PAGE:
This report analyzes how the top governance system of national policies, i.e. the long-term strategy of the government and the national decision-making system that determines the policy directions and delivery, works. In organizational terms, the report focuses on the legislative branch (the political party and the National Assembly), the administrative bureaucracy and the financial authorities. In functional terms, the report focuses on the decision-making system through representative democracy, policy enforcement through bureaucracy, and financial management by financial authorities.
The main question of the research can be summarized as whether the current government system and the related systems are suitable for solving the challenges faced by the Korean community, and what kinds of innovations must take place to secure problem solving skills for new issues that have arisen.
Part Ⅰ explains the significance of studying the long-term national development in terms of the governance system. The reason why governance systems, including decision-making processes for national policies, are important is that the success of relocating public resources and providing public service in various areas of public policies, including economy, society, labor, and education, depends on how the policy demands and preferences of a sovereign are delivered and made into policies.
Part Ⅱ analyzes the representative democratic system, which is the constitutional principle upon which national decision-making processes are based, and the functions of the legislative branch. The problem with the current decision-making process in Korea is the fact that the governance system that was oriented toward the president and the administration that valued efficiency during the rapid growth period, still exists even to this day, and this has made the gap between the democratic system and its practice even greater. Based on this idea, the research defined the problem of the decision-making system in Korea as being a “non-compromising, winner-take-all” system, and suggested that in the future, the decision-making system should incorporate the following criteria: politics of competition and negotiation, the alleviation of unbalanced responsibility and authority, alleviation of an information asymmetry between the National Assembly and the administration, the increase of public participation, and improvement of acceptance. The research team has suggested a decision-making system that considers the future social problems and policy demands within the boundaries of the current power structure and the Constitution. It is largely divided into problems within the National Assembly, problems between the National Assembly and the administrations, and issues related to decision-making based on public participation.
Part Ⅲ focuses on the bureaucracy in charge of delivering policies. The research team questioned why the bureaucratic system, which had been praised as the driving force behind the successful rapid growth of Korea in the past, is no longer effective, and why various past efforts for innovation of the system had failed. In order to answer these questions, the research first highlighted the history of development of the Korean bureaucracy in terms of system and operation.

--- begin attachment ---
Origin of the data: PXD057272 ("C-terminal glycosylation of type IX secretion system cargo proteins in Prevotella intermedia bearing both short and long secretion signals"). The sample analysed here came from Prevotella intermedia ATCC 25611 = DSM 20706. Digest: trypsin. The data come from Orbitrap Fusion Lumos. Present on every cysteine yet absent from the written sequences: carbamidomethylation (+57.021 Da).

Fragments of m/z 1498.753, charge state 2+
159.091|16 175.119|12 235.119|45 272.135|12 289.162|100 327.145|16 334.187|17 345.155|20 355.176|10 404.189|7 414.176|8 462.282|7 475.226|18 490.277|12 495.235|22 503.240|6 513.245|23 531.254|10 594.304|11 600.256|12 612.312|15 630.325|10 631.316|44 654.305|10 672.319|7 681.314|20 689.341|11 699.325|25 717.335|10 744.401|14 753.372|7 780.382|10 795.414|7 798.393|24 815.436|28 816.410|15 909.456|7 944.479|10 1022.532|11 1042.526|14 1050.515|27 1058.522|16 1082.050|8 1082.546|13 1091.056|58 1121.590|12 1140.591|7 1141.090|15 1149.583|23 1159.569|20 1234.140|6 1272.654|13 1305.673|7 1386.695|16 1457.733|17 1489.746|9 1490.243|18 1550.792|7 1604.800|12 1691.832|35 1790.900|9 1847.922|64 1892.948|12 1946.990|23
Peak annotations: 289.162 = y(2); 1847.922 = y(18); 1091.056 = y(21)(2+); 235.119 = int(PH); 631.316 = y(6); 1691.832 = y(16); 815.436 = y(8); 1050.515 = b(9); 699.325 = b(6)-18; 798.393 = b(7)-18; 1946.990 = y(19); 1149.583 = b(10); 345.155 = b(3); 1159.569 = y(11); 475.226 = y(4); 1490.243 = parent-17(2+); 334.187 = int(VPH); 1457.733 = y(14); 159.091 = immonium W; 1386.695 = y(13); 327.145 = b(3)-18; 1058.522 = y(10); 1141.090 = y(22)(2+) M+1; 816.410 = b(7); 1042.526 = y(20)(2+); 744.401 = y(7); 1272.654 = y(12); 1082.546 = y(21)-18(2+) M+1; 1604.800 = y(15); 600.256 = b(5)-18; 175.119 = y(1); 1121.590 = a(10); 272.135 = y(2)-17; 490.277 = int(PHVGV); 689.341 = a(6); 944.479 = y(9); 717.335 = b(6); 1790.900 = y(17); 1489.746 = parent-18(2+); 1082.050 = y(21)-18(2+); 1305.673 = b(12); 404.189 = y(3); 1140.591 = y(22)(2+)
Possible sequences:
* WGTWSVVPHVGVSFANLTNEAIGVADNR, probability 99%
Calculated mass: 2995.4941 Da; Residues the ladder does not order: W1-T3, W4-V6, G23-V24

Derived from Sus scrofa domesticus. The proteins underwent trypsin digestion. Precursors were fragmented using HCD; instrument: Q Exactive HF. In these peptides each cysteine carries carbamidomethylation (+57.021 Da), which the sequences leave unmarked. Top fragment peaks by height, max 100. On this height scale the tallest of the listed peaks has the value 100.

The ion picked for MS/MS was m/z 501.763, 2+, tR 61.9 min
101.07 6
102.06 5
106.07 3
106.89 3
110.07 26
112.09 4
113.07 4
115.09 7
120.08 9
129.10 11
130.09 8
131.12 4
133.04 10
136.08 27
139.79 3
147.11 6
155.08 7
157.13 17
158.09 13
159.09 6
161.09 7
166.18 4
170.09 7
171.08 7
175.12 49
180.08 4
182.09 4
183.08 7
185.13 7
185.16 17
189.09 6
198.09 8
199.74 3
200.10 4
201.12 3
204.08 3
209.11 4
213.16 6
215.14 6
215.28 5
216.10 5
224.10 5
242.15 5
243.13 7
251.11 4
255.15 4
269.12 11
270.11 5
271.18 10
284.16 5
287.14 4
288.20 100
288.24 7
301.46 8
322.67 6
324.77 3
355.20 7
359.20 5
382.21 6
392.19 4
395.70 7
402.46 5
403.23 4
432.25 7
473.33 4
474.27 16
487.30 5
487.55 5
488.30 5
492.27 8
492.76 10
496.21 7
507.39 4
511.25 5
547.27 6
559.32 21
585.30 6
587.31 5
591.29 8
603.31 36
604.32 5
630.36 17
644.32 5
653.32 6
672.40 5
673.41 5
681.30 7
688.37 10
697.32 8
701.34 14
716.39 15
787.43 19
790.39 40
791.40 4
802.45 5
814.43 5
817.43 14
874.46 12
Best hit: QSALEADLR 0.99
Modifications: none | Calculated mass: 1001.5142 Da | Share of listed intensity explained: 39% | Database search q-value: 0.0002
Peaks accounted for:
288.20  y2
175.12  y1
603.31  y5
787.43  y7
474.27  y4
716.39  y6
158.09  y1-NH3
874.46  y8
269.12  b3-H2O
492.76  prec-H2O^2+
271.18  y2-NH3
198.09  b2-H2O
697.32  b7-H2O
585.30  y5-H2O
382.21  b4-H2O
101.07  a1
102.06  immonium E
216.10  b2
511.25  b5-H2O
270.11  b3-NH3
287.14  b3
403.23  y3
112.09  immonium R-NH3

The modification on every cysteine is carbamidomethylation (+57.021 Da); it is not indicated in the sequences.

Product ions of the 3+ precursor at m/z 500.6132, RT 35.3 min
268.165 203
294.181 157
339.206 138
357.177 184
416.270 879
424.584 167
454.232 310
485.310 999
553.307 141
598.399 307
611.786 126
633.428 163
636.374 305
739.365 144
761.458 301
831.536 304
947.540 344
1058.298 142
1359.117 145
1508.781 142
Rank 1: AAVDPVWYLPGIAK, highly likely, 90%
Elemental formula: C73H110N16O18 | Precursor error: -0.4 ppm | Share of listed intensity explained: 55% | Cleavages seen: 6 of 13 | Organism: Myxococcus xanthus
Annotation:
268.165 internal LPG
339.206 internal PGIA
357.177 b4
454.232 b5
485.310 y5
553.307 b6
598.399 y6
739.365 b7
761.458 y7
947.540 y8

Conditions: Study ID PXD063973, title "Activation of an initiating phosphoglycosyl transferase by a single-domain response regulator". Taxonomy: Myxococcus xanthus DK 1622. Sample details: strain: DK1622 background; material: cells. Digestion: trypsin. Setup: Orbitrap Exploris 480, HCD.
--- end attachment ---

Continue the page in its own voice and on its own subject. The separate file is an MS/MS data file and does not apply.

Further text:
Next, the research presented the possible reforms of bureaucracy required to enhance the performance of the policy delivery system under the policy environment of democratization, marketization, and politicization. The reforms were classified into strengthening the policy capabilities of the bureaucrats, overcoming departmental silos, and solving the problem of the politicization of bureaucrats. The research proposed reforms in the recruitment and promotion systems to reinforce the policy capabilities of bureaucrats, and changes in jurisdiction and establishment of a cooperative system among departments to resolve the issues of departmental silos.
To resolve the politicization of bureaucrats, the research presented the possible methods of reform by dividing them into two parts of admitting the politicization and reinforcing the neutral political stance. Part Ⅳ discusses financial governance for a sustainable fiscal management. Fiscal governance refers to a decision-making system related to the compilation, deliberation, and approval of budgets under economic (budget) constraints that limit policy enforcement. The financial functions of fiscal governance are largely summarized into two parts of supporting government policies in terms of budget, and maintaining fiscal stability from a macroscopic perspective.
Part Ⅳ also highlights the successes of fiscal management during the rapid growth stage of Korea and the present limitations, while presenting possible tasks for fiscal management in response to the environmental changes. The current problems in the financial sector are that the fiscal governance did not adequately adapt to changes in the political environment of socio-economic structure and democracy, resulting in a lower sustainability of fiscal management. In terms of reform in the financial sector, the research suggests that there should be a way to manage fiscal constraints of revenue-expenditure-national debt and the role of fiscal governance that includes the National Assembly and the fiscal authorities of the administration.